Why Can't We All Just Get Along?
We often hear, "Nothing will grow under my trees".
To be perfectly honest, our first response to this statement is usually not what our customers want to hear: "Duh". Mature trees have large canopies that block out the sun and massive root systems that will out-compete smaller plants for water every day. So the area under the trees becomes brown and dead looking. We can't blame anyone for wanting to beautify and area like this.
So what should we do?
Consider The Tree First - Mature trees are a valuable asset to any landscape. Many species need air and water available to the roots to survive. Others cannot tolerate pH change or disturbance to the root system. Understanding and being sensitive to the tree specie's needs is the first step.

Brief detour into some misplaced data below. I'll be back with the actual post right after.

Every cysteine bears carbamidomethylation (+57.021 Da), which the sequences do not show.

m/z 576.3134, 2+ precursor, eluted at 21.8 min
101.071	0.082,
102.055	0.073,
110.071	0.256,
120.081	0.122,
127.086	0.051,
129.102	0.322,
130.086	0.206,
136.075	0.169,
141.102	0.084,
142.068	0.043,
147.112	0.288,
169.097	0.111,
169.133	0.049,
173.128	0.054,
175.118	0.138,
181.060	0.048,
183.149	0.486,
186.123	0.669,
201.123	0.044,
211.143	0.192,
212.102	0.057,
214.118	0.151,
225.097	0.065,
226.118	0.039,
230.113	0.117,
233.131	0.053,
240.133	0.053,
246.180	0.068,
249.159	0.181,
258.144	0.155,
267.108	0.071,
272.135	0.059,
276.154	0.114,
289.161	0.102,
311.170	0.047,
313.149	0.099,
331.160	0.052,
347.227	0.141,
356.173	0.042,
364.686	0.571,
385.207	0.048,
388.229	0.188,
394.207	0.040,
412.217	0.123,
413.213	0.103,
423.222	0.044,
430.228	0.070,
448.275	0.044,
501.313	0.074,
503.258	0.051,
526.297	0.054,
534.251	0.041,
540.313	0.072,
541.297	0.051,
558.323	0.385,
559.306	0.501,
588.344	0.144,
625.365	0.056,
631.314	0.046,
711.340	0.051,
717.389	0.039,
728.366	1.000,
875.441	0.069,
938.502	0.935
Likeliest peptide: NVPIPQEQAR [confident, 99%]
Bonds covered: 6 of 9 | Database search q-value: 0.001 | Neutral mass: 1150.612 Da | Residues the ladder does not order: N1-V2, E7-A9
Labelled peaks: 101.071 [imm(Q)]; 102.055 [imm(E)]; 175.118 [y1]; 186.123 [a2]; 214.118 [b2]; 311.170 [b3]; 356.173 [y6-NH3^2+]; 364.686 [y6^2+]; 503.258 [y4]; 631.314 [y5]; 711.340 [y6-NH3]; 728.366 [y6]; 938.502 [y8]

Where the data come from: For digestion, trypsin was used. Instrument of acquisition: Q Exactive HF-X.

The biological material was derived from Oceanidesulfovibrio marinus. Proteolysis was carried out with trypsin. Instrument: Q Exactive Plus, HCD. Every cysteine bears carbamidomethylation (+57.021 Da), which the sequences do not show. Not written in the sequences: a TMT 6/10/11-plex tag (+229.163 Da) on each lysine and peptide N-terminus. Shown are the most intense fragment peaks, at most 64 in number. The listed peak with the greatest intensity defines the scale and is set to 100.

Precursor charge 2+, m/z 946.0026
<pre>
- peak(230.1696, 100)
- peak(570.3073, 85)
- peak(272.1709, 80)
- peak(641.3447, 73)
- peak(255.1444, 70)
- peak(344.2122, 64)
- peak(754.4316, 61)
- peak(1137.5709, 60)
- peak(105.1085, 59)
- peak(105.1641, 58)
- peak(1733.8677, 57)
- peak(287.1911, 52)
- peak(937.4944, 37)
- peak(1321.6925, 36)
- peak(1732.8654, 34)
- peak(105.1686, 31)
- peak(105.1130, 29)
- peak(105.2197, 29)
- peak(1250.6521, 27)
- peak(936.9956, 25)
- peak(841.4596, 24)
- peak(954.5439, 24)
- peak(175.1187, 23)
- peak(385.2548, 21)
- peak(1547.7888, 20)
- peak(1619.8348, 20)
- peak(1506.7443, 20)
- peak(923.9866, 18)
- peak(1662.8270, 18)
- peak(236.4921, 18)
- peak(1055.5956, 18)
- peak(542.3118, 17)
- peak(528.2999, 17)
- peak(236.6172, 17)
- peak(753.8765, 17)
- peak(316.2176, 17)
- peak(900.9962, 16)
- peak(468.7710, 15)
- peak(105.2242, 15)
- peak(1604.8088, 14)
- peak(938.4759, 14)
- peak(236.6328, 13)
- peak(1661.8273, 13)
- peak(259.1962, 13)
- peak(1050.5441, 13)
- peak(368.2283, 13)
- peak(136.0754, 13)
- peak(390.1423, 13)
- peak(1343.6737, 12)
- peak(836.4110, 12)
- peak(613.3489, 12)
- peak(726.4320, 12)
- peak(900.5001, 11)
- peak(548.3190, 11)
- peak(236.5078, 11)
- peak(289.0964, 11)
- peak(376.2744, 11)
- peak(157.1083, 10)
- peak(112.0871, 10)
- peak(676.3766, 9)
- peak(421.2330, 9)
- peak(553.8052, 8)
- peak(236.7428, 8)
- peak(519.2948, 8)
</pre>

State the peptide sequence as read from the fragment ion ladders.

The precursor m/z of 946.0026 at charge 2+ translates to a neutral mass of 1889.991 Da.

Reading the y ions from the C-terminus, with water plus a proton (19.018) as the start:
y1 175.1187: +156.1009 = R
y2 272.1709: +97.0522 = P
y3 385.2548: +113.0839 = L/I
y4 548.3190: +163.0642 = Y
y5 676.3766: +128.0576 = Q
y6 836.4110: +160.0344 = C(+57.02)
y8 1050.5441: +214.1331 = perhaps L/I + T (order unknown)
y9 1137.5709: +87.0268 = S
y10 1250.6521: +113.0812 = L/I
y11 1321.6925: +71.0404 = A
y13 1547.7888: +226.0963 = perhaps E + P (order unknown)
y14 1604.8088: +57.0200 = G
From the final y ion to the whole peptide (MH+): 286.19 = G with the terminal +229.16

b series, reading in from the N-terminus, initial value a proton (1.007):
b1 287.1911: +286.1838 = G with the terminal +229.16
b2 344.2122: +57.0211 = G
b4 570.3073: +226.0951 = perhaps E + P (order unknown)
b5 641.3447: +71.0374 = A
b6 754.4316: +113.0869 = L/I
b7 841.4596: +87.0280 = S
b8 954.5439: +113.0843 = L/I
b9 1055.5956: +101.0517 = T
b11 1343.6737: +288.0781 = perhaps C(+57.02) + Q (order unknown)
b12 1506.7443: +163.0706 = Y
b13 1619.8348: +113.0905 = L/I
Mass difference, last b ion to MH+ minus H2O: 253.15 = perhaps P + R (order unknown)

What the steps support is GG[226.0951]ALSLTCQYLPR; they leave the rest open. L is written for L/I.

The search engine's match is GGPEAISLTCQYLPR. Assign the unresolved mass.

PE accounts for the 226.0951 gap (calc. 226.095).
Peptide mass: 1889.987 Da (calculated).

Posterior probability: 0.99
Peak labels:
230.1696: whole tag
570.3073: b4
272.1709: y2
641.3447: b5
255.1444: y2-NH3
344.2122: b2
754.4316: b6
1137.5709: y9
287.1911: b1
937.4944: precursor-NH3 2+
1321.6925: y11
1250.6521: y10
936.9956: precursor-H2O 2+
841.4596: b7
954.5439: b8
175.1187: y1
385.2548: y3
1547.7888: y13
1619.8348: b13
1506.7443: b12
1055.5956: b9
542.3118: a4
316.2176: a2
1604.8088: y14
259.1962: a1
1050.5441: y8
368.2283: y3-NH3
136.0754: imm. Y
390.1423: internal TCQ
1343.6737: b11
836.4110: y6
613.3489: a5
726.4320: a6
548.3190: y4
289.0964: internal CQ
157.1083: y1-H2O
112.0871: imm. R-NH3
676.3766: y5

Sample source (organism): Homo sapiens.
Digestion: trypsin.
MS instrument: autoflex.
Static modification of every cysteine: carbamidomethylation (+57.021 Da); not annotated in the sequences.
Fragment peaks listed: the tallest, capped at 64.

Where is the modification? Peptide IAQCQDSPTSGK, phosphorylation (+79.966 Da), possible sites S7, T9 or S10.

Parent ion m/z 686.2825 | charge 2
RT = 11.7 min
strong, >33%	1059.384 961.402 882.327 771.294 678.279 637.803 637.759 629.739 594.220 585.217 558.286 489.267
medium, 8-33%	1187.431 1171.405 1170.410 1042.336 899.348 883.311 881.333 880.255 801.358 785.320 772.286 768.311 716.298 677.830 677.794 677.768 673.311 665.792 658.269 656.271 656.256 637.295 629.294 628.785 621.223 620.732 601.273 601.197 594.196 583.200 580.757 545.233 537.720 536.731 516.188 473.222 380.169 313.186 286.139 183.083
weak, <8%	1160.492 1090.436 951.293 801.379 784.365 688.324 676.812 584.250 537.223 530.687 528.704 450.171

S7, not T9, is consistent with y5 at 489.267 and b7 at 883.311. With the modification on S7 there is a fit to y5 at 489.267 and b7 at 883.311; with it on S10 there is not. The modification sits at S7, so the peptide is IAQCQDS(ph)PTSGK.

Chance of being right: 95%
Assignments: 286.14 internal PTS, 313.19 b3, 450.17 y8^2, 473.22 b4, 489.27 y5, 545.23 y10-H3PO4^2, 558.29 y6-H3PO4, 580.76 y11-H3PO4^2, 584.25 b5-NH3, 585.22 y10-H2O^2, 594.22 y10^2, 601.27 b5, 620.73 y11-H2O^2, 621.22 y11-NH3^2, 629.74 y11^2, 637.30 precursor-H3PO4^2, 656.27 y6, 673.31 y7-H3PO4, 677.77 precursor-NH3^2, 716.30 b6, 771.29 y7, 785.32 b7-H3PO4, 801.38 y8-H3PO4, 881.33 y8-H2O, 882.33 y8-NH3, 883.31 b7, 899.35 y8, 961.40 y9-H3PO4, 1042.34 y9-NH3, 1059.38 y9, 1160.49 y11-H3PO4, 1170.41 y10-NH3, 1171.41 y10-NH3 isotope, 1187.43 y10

Create an Environment for Success - Simply piling dirt over the root system is not the answer - it will suffocate the tree's roots. A mixture of screened topsoil and organic matter (leafmold) is better, but only to a depth of 2". Selecting smaller plants will reduce the need to dig deep and tear out roots. Apply a 2"-3" layer of mulch will add nutrients and insulate both the new plants and tree roots.
Help Your New Plants - The new plants will require more water than new plants not planted under large trees. Remember, the tree already has a root system in place to take up the water. Water the new plants every other day for at least six weeks. Monitor them during the dry summer for additional water needs.
Some Plants to Consider -
Pachysandra Japanese Painted Fern Foamflower
Japanese Forest Grass Lungworts Periwinkle